Oh, Honestly! Let’s Speak Our Minds
Originally published on February 28, 2018 by The Montrose Daily Press
Editor’s note: Chelsea Rosty is out on maternity leave. This week’s column is brought to you by Sue Hansen.
Normally I would view spending a day on the couch sniffling, coughing and sneezing as the worst thing that could happen. On this particular occasion, I found it otherwise.
As I pounded through my box of Kleenex, I found myself watching an old rerun of “The Andy Griffith Show.” To the millennials out there: this show was ubiquitous to my generation as “The Simpsons” is to yours. Anyone who knows me knows I love Andy Griffith. I think his show is feel-good therapy when you don’t feel so good.
The episode I was watching was a storyline in which the choir in Mayberry was looking forward to an upcoming competition. Unfortunately, they found themselves without a tenor. As they were struggling with what to do about this musical dilemma, Barney Fife begins to lobby for the position. This would be fine under normal musical circumstances; however, Barney, you see, can’t sing. At all. Not a lick.
Here’s where it gets tricky.
There was a big discussion among the finely-tuned choir members about how to keep Barney from rehearsals and participating in the contest. This endeavor takes up at least 30 percent of the episode. The choir conspirators attempt numerous schemes to thwart Barney, most of which are sneaky, passive- aggressive and conniving.
Now granted, it’s “The Andy Griffith Show,” so their intention is to be righteous and not hurt Barney’s feelings: all the antics, all the gyrations, all the work-arounds — just so Barney’s feelings are not hurt simply because he can’t sing. Holy passive-aggressive, Batman!
Sound familiar? All too often similar scenarios play out in our lives. We tend to avoid these conversations because we believe we will either hurt others’ feelings, begin a conflict which will be uncomfortable, or we are just big chickens.
Sure, we all want to be nice (well, maybe not everyone), but what is the outcome when we avoid telling people the hard truth?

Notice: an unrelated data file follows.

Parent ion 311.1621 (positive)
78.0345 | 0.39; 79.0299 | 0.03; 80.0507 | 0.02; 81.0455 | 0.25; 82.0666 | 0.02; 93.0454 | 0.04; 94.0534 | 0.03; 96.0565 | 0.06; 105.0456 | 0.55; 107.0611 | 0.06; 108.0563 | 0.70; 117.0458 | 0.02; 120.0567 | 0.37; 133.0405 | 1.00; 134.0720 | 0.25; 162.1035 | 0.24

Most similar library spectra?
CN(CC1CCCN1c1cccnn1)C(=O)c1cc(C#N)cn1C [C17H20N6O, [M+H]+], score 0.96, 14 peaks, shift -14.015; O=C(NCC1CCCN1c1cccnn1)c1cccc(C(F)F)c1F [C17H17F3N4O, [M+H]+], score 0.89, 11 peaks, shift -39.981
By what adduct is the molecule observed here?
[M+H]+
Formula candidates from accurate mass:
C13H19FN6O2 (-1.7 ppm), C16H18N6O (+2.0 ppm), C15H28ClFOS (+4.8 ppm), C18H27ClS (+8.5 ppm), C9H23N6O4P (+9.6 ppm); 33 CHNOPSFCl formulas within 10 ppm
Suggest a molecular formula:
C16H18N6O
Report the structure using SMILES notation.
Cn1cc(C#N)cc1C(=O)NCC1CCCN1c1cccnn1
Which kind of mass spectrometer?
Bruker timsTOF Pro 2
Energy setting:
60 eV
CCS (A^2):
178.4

In Barney Fife’s case, withholding the truth left him unaware of his inadequacies in the voice department, which lured him into thinking that he actually can sing. I know what you are thinking: Barney must be a dolt, because he should know his own shortcomings. But do we? We’ve all worked with someone who believes they are better at something than they really are.
Even I know that, no matter what others say, I cannot sing well. Just ask Greg Fishering, who, famous for his karaoke serenades, will attest.
So, what’s the point of all this?
1. My message to Barney: Wake up and smell the roses. Learn to be self-aware.
How? Watch how others respond to you. Ask for honest feedback, and be strong enough to hear the good and bad — we are adults here.
Once you know the hard truth about something, you can deal with it. Do you really want coworkers, friends and family tiptoeing around you, allowing you to believe you are perfect? You aren’t an expert at every single thing, but don’t sweat it: no one is. Be honest with yourself, and be open to potentially humbling news. Just a thought.
2. To Andy and the rest of the crew in Mayberry: become better communicators.
For goodness sake, do you realize how you made a fool of Barney, plying him with platitudes and lies about his ability? Stop doing that! It’s downright insulting.
We give mixed messages all the time in our attempt to soften the blow of harsh or truthful news. Make agreements with your colleagues to be truthful and honest, even when it may be uncomfortable for you or your audience. Then, when you need to tell someone something that maybe they don’t want to hear, they’ve already agreed that they wish to know. Learn to be respectful, direct communicators, and own up to your own strengths and limitations.
I’m off the couch now — and off to take my own advice!
Sue Hansen has been influencing teams and leaders through her speaking, training and consulting business for two decades. This of course makes her a wise old owl who still strives to learn, grow and adapt. Reach her at email@example.com